Dennis Daly: September 19th and 20th were the days the Earth shook in and around Mexico City and the days that 8,000 died. Jim Grivner ran to the U.S. Embassy to tell his story …
Jim Grivner: "The floor was shaking so we ran like three stories down onto the street, and the street was shaking. This hotel about a block away collapsed -- it was about ten stories high -- and then caught on fire."
Dennis Daly: UPI Radio's Bob Futz went immediately to Mexico City and began describing the rescue efforts …
Bob Futz: "This process is terribly slow. While some bulldozers are being used, mostly it is hand work, shovels and picks and hands going through rocks and debris."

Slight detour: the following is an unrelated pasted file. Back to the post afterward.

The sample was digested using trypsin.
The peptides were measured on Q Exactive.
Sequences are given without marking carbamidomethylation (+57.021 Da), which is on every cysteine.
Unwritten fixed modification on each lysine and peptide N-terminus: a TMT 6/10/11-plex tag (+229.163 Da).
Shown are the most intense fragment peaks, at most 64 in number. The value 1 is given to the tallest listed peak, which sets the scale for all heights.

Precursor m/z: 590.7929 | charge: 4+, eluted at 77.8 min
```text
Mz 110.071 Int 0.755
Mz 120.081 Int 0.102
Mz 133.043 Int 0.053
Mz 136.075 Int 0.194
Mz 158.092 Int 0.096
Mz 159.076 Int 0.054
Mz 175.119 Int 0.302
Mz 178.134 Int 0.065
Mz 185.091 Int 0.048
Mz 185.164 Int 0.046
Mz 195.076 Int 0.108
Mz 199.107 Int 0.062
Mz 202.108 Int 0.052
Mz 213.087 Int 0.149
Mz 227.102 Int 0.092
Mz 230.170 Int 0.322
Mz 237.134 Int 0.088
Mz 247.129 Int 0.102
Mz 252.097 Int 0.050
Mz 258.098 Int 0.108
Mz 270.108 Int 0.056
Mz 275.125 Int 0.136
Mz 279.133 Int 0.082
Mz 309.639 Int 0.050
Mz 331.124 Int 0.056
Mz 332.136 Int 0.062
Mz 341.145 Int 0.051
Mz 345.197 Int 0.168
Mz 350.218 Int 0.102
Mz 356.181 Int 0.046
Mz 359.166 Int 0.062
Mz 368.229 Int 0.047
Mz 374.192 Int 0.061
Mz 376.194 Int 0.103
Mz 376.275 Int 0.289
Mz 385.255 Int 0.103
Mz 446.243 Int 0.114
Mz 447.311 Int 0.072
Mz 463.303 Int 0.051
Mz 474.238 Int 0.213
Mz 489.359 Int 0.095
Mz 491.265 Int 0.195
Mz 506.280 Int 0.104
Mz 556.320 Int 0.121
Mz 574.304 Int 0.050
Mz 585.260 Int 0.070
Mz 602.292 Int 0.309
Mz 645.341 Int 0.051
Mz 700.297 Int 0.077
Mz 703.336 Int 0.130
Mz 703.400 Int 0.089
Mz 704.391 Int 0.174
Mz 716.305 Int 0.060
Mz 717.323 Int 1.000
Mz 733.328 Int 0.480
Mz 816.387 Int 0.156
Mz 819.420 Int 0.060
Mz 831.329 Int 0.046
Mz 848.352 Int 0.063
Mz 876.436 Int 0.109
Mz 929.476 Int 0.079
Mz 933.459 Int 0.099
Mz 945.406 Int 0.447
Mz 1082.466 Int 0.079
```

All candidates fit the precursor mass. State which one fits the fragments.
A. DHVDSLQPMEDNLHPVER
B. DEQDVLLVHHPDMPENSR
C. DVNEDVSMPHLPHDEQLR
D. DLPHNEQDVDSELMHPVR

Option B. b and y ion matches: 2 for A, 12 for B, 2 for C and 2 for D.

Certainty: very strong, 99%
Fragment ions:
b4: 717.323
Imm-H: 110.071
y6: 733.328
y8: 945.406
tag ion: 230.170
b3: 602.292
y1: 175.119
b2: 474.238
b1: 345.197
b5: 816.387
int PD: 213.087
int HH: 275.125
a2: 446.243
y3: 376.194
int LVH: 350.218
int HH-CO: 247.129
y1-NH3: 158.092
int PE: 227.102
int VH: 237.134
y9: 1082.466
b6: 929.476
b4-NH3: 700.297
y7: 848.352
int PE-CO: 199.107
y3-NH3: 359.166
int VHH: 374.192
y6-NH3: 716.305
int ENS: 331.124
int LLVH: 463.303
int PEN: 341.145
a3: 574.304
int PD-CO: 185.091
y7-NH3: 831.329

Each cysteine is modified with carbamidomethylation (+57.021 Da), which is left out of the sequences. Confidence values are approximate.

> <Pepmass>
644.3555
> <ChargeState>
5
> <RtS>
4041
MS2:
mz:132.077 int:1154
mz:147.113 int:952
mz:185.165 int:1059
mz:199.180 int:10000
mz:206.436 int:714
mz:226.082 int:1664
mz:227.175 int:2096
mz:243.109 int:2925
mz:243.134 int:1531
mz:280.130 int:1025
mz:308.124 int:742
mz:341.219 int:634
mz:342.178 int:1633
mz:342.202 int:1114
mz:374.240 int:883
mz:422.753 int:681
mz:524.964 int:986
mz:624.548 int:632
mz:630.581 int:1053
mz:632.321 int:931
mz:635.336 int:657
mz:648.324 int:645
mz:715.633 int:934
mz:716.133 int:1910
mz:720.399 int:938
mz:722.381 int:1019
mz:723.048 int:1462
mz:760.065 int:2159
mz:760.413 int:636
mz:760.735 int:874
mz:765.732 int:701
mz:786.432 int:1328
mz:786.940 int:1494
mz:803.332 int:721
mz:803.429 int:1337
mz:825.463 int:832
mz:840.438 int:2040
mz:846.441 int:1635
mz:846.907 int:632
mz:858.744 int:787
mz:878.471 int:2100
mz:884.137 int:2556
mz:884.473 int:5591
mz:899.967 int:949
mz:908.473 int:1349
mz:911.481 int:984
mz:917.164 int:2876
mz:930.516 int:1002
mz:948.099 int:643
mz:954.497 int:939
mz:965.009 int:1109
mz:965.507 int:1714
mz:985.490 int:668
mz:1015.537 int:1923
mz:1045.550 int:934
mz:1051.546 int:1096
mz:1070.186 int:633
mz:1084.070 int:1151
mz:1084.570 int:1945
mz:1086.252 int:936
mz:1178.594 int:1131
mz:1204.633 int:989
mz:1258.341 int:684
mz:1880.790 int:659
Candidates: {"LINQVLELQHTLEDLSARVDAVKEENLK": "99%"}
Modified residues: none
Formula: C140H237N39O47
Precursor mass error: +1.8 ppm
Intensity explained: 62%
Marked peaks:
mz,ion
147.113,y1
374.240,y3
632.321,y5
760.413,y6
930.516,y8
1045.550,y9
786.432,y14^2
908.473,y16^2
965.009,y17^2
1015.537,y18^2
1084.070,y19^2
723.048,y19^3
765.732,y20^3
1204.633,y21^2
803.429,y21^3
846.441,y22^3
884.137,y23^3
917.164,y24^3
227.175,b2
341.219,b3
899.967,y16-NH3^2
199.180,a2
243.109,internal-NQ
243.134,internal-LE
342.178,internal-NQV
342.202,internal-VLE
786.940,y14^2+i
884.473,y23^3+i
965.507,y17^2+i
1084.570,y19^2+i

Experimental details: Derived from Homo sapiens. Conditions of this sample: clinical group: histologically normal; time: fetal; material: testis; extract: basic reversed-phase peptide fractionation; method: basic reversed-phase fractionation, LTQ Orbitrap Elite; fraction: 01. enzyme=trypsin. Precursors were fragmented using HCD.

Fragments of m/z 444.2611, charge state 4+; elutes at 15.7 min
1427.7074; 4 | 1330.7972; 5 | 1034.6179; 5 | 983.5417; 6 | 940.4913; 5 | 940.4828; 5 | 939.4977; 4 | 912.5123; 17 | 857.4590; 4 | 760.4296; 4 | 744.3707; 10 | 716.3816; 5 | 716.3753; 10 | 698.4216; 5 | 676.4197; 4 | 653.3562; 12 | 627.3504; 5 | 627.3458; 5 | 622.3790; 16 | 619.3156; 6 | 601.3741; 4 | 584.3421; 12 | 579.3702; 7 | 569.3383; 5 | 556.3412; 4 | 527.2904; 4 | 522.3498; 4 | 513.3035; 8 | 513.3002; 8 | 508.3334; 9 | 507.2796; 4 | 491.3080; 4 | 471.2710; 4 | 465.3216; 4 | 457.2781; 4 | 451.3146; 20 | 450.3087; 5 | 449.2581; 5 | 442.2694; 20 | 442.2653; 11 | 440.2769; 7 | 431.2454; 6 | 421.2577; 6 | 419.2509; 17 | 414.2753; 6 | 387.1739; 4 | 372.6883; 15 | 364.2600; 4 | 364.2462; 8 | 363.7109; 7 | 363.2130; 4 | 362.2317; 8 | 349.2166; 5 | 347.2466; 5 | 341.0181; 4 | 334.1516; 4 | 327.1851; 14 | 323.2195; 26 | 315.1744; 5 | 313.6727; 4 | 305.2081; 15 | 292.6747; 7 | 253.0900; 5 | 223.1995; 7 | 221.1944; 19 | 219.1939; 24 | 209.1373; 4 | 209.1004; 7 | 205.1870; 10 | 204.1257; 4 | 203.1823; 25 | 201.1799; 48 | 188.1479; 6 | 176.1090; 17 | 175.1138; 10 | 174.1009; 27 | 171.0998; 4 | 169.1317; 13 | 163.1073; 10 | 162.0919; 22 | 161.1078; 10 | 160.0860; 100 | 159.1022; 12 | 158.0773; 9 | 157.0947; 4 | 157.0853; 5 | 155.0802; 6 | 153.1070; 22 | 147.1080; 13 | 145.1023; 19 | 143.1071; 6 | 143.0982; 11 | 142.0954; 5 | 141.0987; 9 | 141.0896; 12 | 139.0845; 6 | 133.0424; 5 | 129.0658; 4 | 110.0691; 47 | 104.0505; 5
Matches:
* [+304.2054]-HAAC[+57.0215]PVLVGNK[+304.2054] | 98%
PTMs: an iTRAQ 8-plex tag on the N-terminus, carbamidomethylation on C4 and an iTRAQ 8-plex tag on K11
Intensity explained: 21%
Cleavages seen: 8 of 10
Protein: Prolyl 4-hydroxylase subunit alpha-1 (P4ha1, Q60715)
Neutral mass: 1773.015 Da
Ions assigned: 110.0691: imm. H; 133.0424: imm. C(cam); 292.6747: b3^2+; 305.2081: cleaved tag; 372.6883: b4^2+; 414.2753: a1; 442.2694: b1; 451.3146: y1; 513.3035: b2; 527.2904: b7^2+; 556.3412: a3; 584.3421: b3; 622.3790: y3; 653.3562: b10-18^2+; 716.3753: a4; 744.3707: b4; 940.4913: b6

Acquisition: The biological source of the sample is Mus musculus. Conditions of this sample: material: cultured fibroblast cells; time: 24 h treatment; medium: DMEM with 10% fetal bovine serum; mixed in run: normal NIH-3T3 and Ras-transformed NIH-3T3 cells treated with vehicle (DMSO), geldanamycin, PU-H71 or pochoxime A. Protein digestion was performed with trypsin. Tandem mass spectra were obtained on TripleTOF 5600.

Dennis Daly: The next night, Futz was having supper when an aftershock, a major quake in its own right, hit …
Bob Futz: "It gained strength slowly and steadily, first swaying back and forth; but it was interspersed with very sharp sideway jolts. Most patrons ran out into the street, but clearly it was not as strong as the devastating quake on Thursday. It did last well over two minutes, caused substantial damage in the city and sent several local residents into tears in the neighborhood that I was in, fearing that more buildings would come down."
Dennis Daly: There were miraculous stories of rescues in Mexico, some coming more than a week after people were buried.
Hundreds lost their lives in mudslides in Puerto Rico when rains spewed out of Hurricane Juan.
And in mid-November, a long-dormant volcano in Columbia erupted. The heat from the lava melted snow on the mountain; a rushing torrent of mud and water completed covered several Columbian towns. More than 25,000 died.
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